Jaguars Can Definitely Cost a Lot
The first Jaguar I ever drove was truly expensive. It was an XJ with the base engine but with nearly every other option thrown in. That pushed the price well past $90,000, if not past $100,000. And I loved it.
Objectively, there was no reason to buy it over the Mercedes S-Class. It wasn’t nearly polished enough to best the Merc. The infotainment system was buggy and outdated. Rear seat headroom wasn’t very good, nor was there much headroom. But that didn’t really matter behind the wheel. It had character. It felt special. It made me want to be the kind of person who deserved to drive Jaguar’s flagship sedan.
But the Driving Experience of Jaguar Is Fantastic
And even in the notoriously awful driving city of Boston, people treated the XJ with respect. Instead of doing their best to run me over, people actually yielded when I had the right of way. Heck, sometimes they yielded when I didn’t have the right of way. If I needed to change lanes, they let me over.
No one ever lets you over in Boston. Unless there’s a giant gap that already exists, you pretty much have to force your way over. Make that grandma in the Prius pick between getting in a wreck and giving you room. Usually, she’ll give you room. But not always.
Something about that Jag broadcasted to others that it was special, though. Part of that can probably be attributed to people confusing the XJ’s relative rarity with an astronomical price. But the fact that it’s absolutely gorgeous probably doesn’t hurt, either. Actually, that’s probably the biggest contributor. A random guy on the street might not know how much a Jaguar costs, but if it looks like an Aston Martin, it has to cost a lot.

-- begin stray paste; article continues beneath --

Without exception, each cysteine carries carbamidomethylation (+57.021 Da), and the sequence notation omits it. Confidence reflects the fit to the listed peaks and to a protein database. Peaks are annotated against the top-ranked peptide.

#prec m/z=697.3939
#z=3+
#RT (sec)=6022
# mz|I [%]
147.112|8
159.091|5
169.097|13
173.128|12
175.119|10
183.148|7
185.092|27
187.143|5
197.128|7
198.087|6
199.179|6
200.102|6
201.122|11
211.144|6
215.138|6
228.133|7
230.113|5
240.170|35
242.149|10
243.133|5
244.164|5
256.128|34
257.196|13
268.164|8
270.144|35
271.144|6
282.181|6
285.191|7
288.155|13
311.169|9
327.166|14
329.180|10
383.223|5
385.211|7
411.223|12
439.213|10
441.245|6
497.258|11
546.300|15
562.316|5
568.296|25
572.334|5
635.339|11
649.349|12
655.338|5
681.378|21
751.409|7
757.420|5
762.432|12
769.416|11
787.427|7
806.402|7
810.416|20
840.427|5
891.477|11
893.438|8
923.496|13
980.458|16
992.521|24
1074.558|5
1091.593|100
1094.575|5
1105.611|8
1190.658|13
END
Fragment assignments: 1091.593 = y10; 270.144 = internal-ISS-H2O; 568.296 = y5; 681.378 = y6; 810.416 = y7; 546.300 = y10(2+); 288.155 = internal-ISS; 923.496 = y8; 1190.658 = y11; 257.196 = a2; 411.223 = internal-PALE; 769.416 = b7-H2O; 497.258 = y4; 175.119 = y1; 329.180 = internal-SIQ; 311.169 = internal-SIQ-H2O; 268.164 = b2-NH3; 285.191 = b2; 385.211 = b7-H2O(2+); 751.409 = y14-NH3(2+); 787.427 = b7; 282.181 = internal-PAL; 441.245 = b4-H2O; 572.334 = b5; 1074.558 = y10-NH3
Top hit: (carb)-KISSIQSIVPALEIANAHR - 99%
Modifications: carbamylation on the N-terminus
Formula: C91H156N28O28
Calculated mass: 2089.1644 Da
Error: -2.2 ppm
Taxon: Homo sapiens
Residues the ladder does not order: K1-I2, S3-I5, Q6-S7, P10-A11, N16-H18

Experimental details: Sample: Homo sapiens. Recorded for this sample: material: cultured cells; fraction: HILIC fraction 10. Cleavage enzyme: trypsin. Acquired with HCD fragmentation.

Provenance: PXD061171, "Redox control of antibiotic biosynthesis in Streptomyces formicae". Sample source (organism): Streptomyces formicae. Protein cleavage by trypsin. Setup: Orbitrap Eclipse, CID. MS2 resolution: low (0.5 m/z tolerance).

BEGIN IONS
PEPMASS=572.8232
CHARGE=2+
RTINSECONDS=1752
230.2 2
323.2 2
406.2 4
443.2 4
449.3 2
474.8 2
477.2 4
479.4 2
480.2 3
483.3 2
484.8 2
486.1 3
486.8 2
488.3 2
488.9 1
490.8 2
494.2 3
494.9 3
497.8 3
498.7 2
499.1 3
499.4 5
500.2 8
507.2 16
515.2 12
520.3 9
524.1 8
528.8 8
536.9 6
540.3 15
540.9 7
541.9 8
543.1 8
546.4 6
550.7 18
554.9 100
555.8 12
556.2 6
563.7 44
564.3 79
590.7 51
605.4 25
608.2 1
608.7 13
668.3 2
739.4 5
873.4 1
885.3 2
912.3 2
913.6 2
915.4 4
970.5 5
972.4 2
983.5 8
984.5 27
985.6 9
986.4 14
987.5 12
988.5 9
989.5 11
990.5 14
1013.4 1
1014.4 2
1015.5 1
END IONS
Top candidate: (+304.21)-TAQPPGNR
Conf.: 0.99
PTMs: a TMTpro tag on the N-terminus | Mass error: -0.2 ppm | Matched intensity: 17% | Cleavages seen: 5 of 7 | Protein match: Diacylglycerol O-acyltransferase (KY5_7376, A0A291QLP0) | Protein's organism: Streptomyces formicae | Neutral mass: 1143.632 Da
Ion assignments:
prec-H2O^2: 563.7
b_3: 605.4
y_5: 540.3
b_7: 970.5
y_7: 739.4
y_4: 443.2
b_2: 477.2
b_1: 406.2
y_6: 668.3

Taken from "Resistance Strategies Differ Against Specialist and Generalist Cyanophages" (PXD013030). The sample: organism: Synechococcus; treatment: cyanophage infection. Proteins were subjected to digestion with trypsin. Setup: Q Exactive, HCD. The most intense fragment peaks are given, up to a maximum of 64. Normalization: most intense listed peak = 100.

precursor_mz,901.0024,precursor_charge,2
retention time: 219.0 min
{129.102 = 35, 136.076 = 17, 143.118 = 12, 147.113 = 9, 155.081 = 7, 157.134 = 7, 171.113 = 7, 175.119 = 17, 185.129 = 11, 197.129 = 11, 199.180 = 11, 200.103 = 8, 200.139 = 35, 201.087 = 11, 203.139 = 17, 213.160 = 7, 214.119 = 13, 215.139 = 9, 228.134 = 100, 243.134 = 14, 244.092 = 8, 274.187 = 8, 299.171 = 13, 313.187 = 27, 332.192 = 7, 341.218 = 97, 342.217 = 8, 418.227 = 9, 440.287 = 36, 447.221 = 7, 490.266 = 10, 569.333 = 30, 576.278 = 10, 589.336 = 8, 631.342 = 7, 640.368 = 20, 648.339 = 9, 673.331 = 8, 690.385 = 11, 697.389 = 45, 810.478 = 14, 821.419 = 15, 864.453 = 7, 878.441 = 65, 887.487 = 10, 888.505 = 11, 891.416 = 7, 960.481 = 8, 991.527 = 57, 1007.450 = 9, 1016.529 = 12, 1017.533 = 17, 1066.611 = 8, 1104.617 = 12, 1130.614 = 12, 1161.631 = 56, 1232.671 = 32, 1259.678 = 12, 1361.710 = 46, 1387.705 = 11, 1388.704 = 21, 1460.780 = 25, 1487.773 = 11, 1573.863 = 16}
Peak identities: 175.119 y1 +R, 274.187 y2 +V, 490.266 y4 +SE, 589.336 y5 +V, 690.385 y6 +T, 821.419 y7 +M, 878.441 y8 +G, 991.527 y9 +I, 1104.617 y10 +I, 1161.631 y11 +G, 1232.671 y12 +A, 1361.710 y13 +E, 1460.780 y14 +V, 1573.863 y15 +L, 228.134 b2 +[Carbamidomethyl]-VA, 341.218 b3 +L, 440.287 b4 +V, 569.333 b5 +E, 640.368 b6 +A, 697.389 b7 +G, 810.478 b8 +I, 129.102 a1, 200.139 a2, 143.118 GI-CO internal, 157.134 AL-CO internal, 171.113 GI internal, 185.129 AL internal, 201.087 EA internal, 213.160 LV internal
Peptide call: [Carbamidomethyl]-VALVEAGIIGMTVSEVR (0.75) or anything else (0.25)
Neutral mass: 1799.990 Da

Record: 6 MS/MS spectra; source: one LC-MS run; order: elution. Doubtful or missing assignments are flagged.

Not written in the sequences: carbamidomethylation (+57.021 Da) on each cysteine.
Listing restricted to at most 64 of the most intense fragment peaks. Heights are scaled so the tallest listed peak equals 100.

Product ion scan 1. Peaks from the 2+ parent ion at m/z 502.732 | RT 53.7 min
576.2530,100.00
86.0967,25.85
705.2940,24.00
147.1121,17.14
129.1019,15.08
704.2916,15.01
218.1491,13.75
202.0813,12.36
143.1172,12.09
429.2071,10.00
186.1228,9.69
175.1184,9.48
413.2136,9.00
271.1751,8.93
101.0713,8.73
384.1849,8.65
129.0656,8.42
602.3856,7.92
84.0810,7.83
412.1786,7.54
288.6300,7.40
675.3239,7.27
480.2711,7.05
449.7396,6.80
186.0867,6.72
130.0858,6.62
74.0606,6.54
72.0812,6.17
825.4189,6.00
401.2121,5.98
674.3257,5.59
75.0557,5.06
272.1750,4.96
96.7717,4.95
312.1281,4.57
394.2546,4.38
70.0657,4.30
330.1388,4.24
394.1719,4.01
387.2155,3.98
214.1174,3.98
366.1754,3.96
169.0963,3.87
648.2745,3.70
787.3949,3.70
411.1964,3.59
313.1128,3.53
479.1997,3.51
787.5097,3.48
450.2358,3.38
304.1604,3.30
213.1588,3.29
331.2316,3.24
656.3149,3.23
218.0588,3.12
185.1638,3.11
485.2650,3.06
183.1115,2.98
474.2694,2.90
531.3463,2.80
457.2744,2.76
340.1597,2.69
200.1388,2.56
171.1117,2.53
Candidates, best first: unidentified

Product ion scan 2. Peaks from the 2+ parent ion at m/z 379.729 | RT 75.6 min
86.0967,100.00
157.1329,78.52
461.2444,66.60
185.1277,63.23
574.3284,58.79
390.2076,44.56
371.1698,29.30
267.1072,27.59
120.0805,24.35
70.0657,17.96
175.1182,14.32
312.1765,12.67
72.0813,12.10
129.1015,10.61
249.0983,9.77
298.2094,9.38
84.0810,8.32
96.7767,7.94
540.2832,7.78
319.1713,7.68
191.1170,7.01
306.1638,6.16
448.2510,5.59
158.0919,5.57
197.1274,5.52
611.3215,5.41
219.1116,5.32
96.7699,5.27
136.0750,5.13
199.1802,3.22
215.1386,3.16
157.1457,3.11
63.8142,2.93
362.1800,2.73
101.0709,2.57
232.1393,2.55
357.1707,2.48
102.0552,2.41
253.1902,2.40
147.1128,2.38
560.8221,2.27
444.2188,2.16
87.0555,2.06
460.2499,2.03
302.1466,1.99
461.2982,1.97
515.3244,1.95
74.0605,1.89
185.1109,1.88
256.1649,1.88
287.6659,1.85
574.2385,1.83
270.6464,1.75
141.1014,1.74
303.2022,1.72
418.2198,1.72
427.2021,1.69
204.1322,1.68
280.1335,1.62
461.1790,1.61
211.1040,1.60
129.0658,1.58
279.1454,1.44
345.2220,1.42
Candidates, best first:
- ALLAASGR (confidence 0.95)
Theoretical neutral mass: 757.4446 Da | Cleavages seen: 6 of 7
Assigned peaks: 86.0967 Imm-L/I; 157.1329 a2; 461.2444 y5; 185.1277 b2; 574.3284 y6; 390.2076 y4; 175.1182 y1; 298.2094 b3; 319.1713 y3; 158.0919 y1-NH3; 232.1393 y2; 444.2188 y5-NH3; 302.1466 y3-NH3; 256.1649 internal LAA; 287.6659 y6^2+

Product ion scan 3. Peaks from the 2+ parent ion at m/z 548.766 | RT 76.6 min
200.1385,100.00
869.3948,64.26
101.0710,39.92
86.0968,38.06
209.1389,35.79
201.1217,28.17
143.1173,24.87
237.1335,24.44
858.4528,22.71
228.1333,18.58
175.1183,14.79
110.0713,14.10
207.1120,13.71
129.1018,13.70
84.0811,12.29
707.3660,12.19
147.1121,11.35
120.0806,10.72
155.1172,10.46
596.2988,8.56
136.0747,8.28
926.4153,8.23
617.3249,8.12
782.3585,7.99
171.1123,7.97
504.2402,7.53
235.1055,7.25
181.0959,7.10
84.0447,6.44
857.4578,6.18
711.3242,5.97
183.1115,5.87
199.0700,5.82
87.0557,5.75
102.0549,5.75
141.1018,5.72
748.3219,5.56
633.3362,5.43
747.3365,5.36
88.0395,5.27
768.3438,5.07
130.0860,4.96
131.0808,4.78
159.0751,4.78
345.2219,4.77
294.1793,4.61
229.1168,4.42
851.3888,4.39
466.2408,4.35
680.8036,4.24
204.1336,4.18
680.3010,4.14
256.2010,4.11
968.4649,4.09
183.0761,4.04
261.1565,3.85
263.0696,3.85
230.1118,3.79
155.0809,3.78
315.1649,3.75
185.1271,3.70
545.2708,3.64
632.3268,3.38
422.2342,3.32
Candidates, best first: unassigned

You Don’t Have to Spend Six Figures to Buy a Jaguar
What’s fascinating, though, is that while that near-six-figure XJ was quite expensive, it’s not like a new S-Class costs any less. And the rest of the models in the lineup are pretty competitively priced, as well. A base-model F-Pace costs a little more than $40,000, and an entry level XE comes in a little under $35,000. That’s still significant money, but you don’t exactly have to be an investment banker to afford one.
And yet, unless someone knows a good bit about cars, they probably have no idea. If you drive that fancy-looking sedan, you must be rich. Never mind that you can lease an F-Pace for less than $500 a month or that the XE is priced right in line with the average transaction price of a new car. Everyone I’ve talked to about Jaguars seems to think they’re more like Maseratis than BMWs.
Not Everyone Knows That About Jaguar's Price
Unfortunately, this confusion isn’t always a good thing. Cars with on-road presence sometimes get preferential treatment from other drivers, but people also often assume unflattering things about someone when they assume such a fancy car hasn’t been earned.
But perhaps more importantly, when people assume a certain brand costs more than it does, they’re less likely to consider one for their next purchase. If you’re in the market for a BMW 5 Series, you should definitely check out the Jaguar XF just to see which one you like better. But if you assume the XF is priced more like a Maserati Ghibli, why even bother looking?
Jaguar Must Inform People About Price and Cost
Obviously, stealing sales from established luxury brands like BMW and Mercedes is a complicated task. Jaguar will have to do a lot more than let regular people know its cars aren’t semi-exotics if it wants to increase sales. But if it doesn’t do so, its other efforts may not be nearly as effective.